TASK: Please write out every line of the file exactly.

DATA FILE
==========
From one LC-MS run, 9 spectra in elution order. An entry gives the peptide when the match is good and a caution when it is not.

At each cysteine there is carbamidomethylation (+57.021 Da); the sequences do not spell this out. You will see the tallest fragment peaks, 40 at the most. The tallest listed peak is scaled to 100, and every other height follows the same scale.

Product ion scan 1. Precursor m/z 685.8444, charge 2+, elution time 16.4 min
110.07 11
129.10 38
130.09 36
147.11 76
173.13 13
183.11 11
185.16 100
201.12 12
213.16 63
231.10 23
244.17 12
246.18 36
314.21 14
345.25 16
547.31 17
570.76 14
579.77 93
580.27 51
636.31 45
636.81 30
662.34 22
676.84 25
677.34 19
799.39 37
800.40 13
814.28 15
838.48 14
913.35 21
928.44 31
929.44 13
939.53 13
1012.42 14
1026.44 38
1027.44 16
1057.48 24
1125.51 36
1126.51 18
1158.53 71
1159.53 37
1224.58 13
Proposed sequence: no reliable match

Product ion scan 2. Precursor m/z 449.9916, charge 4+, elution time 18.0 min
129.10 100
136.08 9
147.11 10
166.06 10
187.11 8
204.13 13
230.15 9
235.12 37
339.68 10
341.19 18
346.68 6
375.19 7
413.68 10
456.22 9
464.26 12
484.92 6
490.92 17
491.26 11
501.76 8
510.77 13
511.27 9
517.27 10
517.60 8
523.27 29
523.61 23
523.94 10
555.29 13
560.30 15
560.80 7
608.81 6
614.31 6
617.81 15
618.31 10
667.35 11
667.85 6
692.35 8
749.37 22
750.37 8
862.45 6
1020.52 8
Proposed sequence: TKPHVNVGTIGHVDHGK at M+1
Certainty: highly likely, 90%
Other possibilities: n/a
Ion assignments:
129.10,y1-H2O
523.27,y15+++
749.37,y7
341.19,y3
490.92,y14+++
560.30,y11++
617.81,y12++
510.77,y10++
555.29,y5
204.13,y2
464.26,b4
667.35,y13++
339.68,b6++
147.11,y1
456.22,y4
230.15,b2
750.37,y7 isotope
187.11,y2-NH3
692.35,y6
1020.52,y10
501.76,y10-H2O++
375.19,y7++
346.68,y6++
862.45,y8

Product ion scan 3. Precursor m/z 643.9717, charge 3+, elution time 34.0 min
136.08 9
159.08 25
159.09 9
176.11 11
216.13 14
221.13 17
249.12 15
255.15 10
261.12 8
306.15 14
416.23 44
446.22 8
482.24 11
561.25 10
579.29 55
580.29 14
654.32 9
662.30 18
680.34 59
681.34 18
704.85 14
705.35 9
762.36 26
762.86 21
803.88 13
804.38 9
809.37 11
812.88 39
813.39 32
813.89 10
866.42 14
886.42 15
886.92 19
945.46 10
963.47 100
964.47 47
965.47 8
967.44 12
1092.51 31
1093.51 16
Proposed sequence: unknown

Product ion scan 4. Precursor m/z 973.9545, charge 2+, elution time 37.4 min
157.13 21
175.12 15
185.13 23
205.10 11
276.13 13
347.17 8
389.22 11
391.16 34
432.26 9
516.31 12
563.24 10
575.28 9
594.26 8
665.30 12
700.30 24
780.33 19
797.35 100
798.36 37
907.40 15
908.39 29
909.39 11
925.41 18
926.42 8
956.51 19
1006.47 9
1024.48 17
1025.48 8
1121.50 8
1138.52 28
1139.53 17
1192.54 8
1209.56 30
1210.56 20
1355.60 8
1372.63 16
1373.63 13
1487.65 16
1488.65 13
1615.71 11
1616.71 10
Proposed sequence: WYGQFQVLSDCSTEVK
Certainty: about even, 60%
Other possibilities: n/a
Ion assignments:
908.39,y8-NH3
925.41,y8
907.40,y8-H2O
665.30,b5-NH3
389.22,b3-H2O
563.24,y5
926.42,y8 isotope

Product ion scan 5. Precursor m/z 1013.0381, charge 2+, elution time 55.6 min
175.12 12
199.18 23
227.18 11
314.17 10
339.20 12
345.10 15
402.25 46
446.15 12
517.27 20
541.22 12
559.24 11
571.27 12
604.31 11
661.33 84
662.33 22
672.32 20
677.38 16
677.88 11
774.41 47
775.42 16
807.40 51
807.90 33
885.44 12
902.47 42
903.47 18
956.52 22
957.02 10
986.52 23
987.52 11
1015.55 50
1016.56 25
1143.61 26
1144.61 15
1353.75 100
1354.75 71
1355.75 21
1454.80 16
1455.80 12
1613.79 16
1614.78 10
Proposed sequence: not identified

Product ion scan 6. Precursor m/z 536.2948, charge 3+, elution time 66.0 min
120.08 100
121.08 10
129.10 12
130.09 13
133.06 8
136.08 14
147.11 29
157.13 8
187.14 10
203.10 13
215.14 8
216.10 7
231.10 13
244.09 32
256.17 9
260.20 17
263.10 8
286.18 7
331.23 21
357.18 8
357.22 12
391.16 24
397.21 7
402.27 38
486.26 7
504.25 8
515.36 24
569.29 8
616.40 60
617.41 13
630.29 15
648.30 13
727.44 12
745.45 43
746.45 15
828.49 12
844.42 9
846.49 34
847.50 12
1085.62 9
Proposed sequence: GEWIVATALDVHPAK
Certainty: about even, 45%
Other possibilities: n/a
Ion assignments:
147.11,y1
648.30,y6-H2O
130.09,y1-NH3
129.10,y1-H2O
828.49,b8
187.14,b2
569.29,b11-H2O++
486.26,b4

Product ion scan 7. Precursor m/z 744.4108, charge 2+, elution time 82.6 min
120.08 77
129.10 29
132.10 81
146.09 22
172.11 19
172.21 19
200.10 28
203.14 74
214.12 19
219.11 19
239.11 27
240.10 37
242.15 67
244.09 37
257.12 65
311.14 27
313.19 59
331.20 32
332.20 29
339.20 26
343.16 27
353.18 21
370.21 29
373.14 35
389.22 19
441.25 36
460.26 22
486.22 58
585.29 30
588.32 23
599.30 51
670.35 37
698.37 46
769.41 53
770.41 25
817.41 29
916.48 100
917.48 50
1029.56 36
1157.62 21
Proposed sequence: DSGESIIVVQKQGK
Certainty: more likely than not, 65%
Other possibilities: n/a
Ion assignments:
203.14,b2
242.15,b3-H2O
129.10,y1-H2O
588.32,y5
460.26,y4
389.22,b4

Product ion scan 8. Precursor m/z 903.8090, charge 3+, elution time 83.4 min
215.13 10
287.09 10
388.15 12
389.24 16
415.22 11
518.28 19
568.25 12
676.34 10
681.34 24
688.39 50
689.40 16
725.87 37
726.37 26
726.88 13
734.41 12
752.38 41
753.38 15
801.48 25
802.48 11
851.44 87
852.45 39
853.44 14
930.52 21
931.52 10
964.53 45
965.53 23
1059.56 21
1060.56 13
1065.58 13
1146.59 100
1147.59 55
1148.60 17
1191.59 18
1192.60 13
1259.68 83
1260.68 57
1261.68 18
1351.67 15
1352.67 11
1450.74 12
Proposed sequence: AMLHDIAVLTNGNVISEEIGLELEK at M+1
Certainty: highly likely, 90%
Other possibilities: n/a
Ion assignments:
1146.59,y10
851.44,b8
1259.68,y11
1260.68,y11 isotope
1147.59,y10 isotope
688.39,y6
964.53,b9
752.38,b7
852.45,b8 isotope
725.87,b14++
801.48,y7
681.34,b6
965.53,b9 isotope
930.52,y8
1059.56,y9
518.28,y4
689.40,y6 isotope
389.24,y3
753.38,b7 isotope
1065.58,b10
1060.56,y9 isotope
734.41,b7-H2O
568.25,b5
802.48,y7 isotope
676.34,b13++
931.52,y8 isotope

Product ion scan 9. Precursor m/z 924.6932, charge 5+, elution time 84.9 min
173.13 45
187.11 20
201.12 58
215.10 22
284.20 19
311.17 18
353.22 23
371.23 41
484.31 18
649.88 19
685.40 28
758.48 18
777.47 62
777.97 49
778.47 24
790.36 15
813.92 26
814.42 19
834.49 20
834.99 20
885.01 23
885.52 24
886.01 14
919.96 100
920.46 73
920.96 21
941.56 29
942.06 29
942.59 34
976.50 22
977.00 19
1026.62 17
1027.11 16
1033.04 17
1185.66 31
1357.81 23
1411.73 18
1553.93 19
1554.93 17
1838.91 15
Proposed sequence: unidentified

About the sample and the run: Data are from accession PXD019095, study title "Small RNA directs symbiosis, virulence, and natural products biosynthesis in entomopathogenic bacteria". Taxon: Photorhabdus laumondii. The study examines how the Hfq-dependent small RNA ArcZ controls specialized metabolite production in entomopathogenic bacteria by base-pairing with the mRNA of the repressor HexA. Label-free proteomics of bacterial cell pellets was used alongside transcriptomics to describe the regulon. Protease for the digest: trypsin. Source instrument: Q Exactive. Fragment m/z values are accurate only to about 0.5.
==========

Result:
From one LC-MS run, 9 spectra in elution order. An entry gives the peptide when the match is good and a caution when it is not.

At each cysteine there is carbamidomethylation (+57.021 Da); the sequences do not spell this out. You will see the tallest fragment peaks, 40 at the most. The tallest listed peak is scaled to 100, and every other height follows the same scale.

Product ion scan 1. Precursor m/z 685.8444, charge 2+, elution time 16.4 min
110.07 11
129.10 38
130.09 36
147.11 76
173.13 13
183.11 11
185.16 100
201.12 12
213.16 63
231.10 23
244.17 12
246.18 36
314.21 14
345.25 16
547.31 17
570.76 14
579.77 93
580.27 51
636.31 45
636.81 30
662.34 22
676.84 25
677.34 19
799.39 37
800.40 13
814.28 15
838.48 14
913.35 21
928.44 31
929.44 13
939.53 13
1012.42 14
1026.44 38
1027.44 16
1057.48 24
1125.51 36
1126.51 18
1158.53 71
1159.53 37
1224.58 13
Proposed sequence: no reliable match

Product ion scan 2. Precursor m/z 449.9916, charge 4+, elution time 18.0 min
129.10 100
136.08 9
147.11 10
166.06 10
187.11 8
204.13 13
230.15 9
235.12 37
339.68 10
341.19 18
346.68 6
375.19 7
413.68 10
456.22 9
464.26 12
484.92 6
490.92 17
491.26 11
501.76 8
510.77 13
511.27 9
517.27 10
517.60 8
523.27 29
523.61 23
523.94 10
555.29 13
560.30 15
560.80 7
608.81 6
614.31 6
617.81 15
618.31 10
667.35 11
667.85 6
692.35 8
749.37 22
750.37 8
862.45 6
1020.52 8
Proposed sequence: TKPHVNVGTIGHVDHGK at M+1
Certainty: highly likely, 90%
Other possibilities: n/a
Ion assignments:
129.10,y1-H2O
523.27,y15+++
749.37,y7
341.19,y3
490.92,y14+++
560.30,y11++
617.81,y12++
510.77,y10++
555.29,y5
204.13,y2
464.26,b4
667.35,y13++
339.68,b6++
147.11,y1
456.22,y4
230.15,b2
750.37,y7 isotope
187.11,y2-NH3
692.35,y6
1020.52,y10
501.76,y10-H2O++
375.19,y7++
346.68,y6++
862.45,y8

Product ion scan 3. Precursor m/z 643.9717, charge 3+, elution time 34.0 min
136.08 9
159.08 25
159.09 9
176.11 11
216.13 14
221.13 17
249.12 15
255.15 10
261.12 8
306.15 14
416.23 44
446.22 8
482.24 11
561.25 10
579.29 55
580.29 14
654.32 9
662.30 18
680.34 59
681.34 18
704.85 14
705.35 9
762.36 26
762.86 21
803.88 13
804.38 9
809.37 11
812.88 39
813.39 32
813.89 10
866.42 14
886.42 15
886.92 19
945.46 10
963.47 100
964.47 47
965.47 8
967.44 12
1092.51 31
1093.51 16
Proposed sequence: unknown

Product ion scan 4. Precursor m/z 973.9545, charge 2+, elution time 37.4 min
157.13 21
175.12 15
185.13 23
205.10 11
276.13 13
347.17 8
389.22 11
391.16 34
432.26 9
516.31 12
563.24 10
575.28 9
594.26 8
665.30 12
700.30 24
780.33 19
797.35 100
798.36 37
907.40 15
908.39 29
909.39 11
925.41 18
926.42 8
956.51 19
1006.47 9
1024.48 17
1025.48 8
1121.50 8
1138.52 28
1139.53 17
1192.54 8
1209.56 30
1210.56 20
1355.60 8
1372.63 16
1373.63 13
1487.65 16
1488.65 13
1615.71 11
1616.71 10
Proposed sequence: WYGQFQVLSDCSTEVK
Certainty: about even, 60%
Other possibilities: n/a
Ion assignments:
908.39,y8-NH3
925.41,y8
907.40,y8-H2O
665.30,b5-NH3
389.22,b3-H2O
563.24,y5
926.42,y8 isotope

Product ion scan 5. Precursor m/z 1013.0381, charge 2+, elution time 55.6 min
175.12 12
199.18 23
227.18 11
314.17 10
339.20 12
345.10 15
402.25 46
446.15 12
517.27 20
541.22 12
559.24 11
571.27 12
604.31 11
661.33 84
662.33 22
672.32 20
677.38 16
677.88 11
774.41 47
775.42 16
807.40 51
807.90 33
885.44 12
902.47 42
903.47 18
956.52 22
957.02 10
986.52 23
987.52 11
1015.55 50
1016.56 25
1143.61 26
1144.61 15
1353.75 100
1354.75 71
1355.75 21
1454.80 16
1455.80 12
1613.79 16
1614.78 10
Proposed sequence: not identified

Product ion scan 6. Precursor m/z 536.2948, charge 3+, elution time 66.0 min
120.08 100
121.08 10
129.10 12
130.09 13
133.06 8
136.08 14
147.11 29
157.13 8
187.14 10
203.10 13
215.14 8
216.10 7
231.10 13
244.09 32
256.17 9
260.20 17
263.10 8
286.18 7
331.23 21
357.18 8
357.22 12
391.16 24
397.21 7
402.27 38
486.26 7
504.25 8
515.36 24
569.29 8
616.40 60
617.41 13
630.29 15
648.30 13
727.44 12
745.45 43
746.45 15
828.49 12
844.42 9
846.49 34
847.50 12
1085.62 9
Proposed sequence: GEWIVATALDVHPAK
Certainty: about even, 45%
Other possibilities: n/a
Ion assignments:
147.11,y1
648.30,y6-H2O
130.09,y1-NH3
129.10,y1-H2O
828.49,b8
187.14,b2
569.29,b11-H2O++
486.26,b4

Product ion scan 7. Precursor m/z 744.4108, charge 2+, elution time 82.6 min
120.08 77
129.10 29
132.10 81
146.09 22
172.11 19
172.21 19
200.10 28
203.14 74
214.12 19
219.11 19
239.11 27
240.10 37
242.15 67
244.09 37
257.12 65
311.14 27
313.19 59
331.20 32
332.20 29
339.20 26
343.16 27
353.18 21
370.21 29
373.14 35
389.22 19
441.25 36
460.26 22
486.22 58
585.29 30
588.32 23
599.30 51
670.35 37
698.37 46
769.41 53
770.41 25
817.41 29
916.48 100
917.48 50
1029.56 36
1157.62 21
Proposed sequence: DSGESIIVVQKQGK
Certainty: more likely than not, 65%
Other possibilities: n/a
Ion assignments:
203.14,b2
242.15,b3-H2O
129.10,y1-H2O
588.32,y5
460.26,y4
389.22,b4

Product ion scan 8. Precursor m/z 903.8090, charge 3+, elution time 83.4 min
215.13 10
287.09 10
388.15 12
389.24 16
415.22 11
518.28 19
568.25 12
676.34 10
681.34 24
688.39 50
689.40 16
725.87 37
726.37 26
726.88 13
734.41 12
752.38 41
753.38 15
801.48 25
802.48 11
851.44 87
852.45 39
853.44 14
930.52 21
931.52 10
964.53 45
965.53 23
1059.56 21
1060.56 13
1065.58 13
1146.59 100
1147.59 55
1148.60 17
1191.59 18
1192.60 13
1259.68 83
1260.68 57
1261.68 18
1351.67 15
1352.67 11
1450.74 12
Proposed sequence: AMLHDIAVLTNGNVISEEIGLELEK at M+1
Certainty: highly likely, 90%
Other possibilities: n/a
Ion assignments:
1146.59,y10
851.44,b8
1259.68,y11
1260.68,y11 isotope
1147.59,y10 isotope
688.39,y6
964.53,b9
752.38,b7
852.45,b8 isotope
725.87,b14++
801.48,y7
681.34,b6
965.53,b9 isotope
930.52,y8
1059.56,y9
518.28,y4
689.40,y6 isotope
389.24,y3
753.38,b7 isotope
1065.58,b10
1060.56,y9 isotope
734.41,b7-H2O
568.25,b5
802.48,y7 isotope
676.34,b13++
931.52,y8 isotope

Product ion scan 9. Precursor m/z 924.6932, charge 5+, elution time 84.9 min
173.13 45
187.11 20
201.12 58
215.10 22
284.20 19
311.17 18
353.22 23
371.23 41
484.31 18
649.88 19
685.40 28
758.48 18
777.47 62
777.97 49
778.47 24
790.36 15
813.92 26
814.42 19
834.49 20
834.99 20
885.01 23
885.52 24
886.01 14
919.96 100
920.46 73
920.96 21
941.56 29
942.06 29
942.59 34
976.50 22
977.00 19
1026.62 17
1027.11 16
1033.04 17
1185.66 31
1357.81 23
1411.73 18
1553.93 19
1554.93 17
1838.91 15
Proposed sequence: unidentified

About the sample and the run: Data are from accession PXD019095, study title "Small RNA directs symbiosis, virulence, and natural products biosynthesis in entomopathogenic bacteria". Taxon: Photorhabdus laumondii. The study examines how the Hfq-dependent small RNA ArcZ controls specialized metabolite production in entomopathogenic bacteria by base-pairing with the mRNA of the repressor HexA. Label-free proteomics of bacterial cell pellets was used alongside transcriptomics to describe the regulon. Protease for the digest: trypsin. Source instrument: Q Exactive. Fragment m/z values are accurate only to about 0.5.